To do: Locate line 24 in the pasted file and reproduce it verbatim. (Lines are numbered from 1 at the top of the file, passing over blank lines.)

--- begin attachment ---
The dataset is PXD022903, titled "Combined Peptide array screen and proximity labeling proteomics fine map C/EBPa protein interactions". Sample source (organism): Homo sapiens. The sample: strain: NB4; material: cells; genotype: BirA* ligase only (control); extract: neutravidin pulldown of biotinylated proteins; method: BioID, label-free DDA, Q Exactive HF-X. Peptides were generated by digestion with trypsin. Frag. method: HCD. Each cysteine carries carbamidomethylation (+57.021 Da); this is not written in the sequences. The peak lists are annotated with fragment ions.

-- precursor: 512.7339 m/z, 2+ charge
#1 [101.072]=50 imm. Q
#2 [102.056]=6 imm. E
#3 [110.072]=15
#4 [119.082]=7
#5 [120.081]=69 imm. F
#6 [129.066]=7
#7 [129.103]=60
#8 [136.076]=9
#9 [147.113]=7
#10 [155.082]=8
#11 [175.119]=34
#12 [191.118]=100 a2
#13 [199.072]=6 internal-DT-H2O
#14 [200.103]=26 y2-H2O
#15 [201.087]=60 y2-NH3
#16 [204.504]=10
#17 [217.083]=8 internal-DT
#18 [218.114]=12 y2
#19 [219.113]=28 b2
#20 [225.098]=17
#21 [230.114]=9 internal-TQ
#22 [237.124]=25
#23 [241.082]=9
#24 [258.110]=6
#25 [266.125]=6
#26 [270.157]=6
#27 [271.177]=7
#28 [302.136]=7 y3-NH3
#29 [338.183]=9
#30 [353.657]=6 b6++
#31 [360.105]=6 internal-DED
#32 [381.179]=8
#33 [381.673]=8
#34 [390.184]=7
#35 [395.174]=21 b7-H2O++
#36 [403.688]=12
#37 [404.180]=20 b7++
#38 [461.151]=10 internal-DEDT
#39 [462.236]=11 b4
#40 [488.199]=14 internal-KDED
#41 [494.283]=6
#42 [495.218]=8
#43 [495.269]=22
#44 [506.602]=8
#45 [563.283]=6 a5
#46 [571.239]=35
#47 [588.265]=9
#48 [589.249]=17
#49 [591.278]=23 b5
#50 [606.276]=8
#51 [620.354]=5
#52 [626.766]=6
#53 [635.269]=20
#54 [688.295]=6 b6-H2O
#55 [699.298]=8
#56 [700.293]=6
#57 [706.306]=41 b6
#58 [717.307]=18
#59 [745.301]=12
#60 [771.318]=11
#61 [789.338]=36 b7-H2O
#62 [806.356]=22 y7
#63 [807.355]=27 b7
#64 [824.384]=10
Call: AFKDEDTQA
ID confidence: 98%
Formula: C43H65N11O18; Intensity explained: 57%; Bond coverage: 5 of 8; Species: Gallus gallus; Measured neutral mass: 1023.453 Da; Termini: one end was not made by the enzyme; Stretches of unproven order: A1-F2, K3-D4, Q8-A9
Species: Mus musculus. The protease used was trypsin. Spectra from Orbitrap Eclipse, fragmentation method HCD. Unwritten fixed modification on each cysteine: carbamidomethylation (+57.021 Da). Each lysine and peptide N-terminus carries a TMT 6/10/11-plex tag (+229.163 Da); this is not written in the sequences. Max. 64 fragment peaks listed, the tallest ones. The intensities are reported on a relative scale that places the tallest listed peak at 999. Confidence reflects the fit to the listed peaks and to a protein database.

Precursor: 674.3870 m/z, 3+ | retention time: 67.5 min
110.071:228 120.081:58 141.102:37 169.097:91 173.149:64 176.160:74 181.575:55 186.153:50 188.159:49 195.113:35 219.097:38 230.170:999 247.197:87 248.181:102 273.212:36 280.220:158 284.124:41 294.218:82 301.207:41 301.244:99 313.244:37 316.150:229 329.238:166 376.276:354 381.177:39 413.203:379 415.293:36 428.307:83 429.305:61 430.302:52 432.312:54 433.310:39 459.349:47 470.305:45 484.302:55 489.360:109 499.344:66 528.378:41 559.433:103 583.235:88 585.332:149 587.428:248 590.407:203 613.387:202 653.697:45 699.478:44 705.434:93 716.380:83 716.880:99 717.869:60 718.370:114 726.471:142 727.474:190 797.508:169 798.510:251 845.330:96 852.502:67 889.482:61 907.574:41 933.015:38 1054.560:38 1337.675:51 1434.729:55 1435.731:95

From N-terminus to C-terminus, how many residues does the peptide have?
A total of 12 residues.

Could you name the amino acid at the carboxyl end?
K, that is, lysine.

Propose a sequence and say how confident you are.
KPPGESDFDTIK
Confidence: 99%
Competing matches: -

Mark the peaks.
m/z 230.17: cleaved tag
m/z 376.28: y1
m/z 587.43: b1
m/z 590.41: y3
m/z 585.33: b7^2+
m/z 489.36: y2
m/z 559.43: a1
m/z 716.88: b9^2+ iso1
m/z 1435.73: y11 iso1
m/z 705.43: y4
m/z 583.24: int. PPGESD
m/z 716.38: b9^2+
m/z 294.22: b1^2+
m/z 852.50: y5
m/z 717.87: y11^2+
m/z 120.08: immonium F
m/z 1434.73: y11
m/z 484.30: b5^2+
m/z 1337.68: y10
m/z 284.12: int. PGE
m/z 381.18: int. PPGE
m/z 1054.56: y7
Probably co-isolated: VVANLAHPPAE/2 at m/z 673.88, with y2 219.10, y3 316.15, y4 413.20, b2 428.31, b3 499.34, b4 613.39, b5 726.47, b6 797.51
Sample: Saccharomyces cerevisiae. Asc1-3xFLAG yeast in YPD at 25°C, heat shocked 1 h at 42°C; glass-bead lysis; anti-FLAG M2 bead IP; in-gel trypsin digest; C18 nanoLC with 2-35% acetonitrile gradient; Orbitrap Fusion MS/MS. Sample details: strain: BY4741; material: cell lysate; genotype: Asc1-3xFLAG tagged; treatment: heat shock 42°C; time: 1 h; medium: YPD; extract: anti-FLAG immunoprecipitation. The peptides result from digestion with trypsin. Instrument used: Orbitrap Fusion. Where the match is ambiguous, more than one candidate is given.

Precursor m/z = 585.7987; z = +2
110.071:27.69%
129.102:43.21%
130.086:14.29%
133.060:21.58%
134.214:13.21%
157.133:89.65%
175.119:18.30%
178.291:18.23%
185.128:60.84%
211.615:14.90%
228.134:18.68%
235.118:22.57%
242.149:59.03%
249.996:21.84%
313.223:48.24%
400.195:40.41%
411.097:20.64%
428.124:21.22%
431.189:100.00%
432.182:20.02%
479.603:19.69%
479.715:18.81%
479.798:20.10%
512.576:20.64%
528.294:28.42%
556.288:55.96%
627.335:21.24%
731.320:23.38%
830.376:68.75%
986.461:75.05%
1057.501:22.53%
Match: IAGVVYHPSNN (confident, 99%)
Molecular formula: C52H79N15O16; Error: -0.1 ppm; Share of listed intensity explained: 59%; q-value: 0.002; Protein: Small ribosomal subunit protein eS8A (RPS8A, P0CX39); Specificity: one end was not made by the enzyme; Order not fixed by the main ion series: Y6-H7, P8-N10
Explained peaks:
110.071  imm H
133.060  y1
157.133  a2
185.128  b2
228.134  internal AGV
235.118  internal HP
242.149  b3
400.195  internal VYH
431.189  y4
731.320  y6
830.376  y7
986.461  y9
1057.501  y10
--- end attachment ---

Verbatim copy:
#22 [237.124]=25